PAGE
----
MILWAUKEE -- Mitch Stetter managed to set a franchise record and stumped the vaunted Elias Sports Bureau all during one fluky streak in June. He chalked it up as nothing more than good fortune.
"Obviously, it's sheer luck when you go back and look at it," Stetter said.From June 9-25, the Brewers' left-handed relief specialist recorded 15 consecutive outs via strikeout, the longest such streak in franchise history. Ben Sheets recorded 10 straight outs via whiffs in 2008. To be clear: Stetter didn't retire 15 batters in a row. But during the streak, every batter he did retire went down on strikes. "Just lucky," Stetter said. "I'm trying to get guys out and it just happened they were strikeouts." The Brewers looked into where Stetter's streak ranked in larger baseball history, but Elias couldn't provide the answer. Stetter's run finally ended in the seventh inning on June 25, when the Twins' Jason Kubel followed a Justin Morneau strikeout with a flyout to right field. Stetter came comically close to seeing the streak end well before Kubel's fly ball. On June 17 in Cleveland, he came off the third-base side of the mound to field what should have been a Victor Martinez groundout, but Stetter bobbled the ball for an error. On June 24, Twins catcher Joe Mauer lined a ball that struck Stetter right in the glove, but popped out for an infield single. "I think he's missing those balls on purpose, so he keeps his strikeout streak going," Brewers manager Ken Macha quipped at the time. The streak came amid a larger run of success for Stetter. From May 27-July 8, he made 17 consecutive appearances without allowing a run. Stetter took over in 2009 as Milwaukee's lone situational left-hander and finished the year 4-1 with a 3.60 ERA in 71 games, more than doubling his previous career high for appearances. With his funky delivery, Stetter held left-handed hitters to a .178 batting average and held his own after the departure of reliable Brewers lefty Brian Shouse via free agency. Early in the season Stetter kept in touch with Shouse, who signed with Tampa Bay for 2009. Shouse mentored Stetter about staying fit as appearances pile up. "I don't want to limit myself to lefties," Stetter said. "Obviously, they are probably going to use me in situations against lefties, but I want to get righties out, too. I've had situations where I pitched two innings, and I want to be able to do that again." If he keeps striking everybody out, Stetter will have plenty of chances.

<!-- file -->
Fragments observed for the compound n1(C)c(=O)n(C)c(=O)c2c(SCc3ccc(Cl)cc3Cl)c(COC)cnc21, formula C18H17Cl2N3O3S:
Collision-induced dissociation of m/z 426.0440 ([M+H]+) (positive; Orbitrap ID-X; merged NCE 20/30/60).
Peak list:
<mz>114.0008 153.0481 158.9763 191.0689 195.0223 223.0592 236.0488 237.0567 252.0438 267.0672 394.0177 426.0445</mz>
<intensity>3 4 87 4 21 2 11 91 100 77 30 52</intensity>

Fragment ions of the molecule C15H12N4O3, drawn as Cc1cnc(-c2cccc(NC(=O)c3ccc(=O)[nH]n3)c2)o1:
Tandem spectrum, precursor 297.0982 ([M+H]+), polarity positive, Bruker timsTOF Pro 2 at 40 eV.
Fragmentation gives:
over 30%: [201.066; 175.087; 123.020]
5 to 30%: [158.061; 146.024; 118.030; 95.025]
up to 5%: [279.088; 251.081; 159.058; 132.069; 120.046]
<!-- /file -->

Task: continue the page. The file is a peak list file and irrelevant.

Adam McCalvy is a reporter for MLB.com. This story was not subject to the approval of Major League Baseball or its clubs.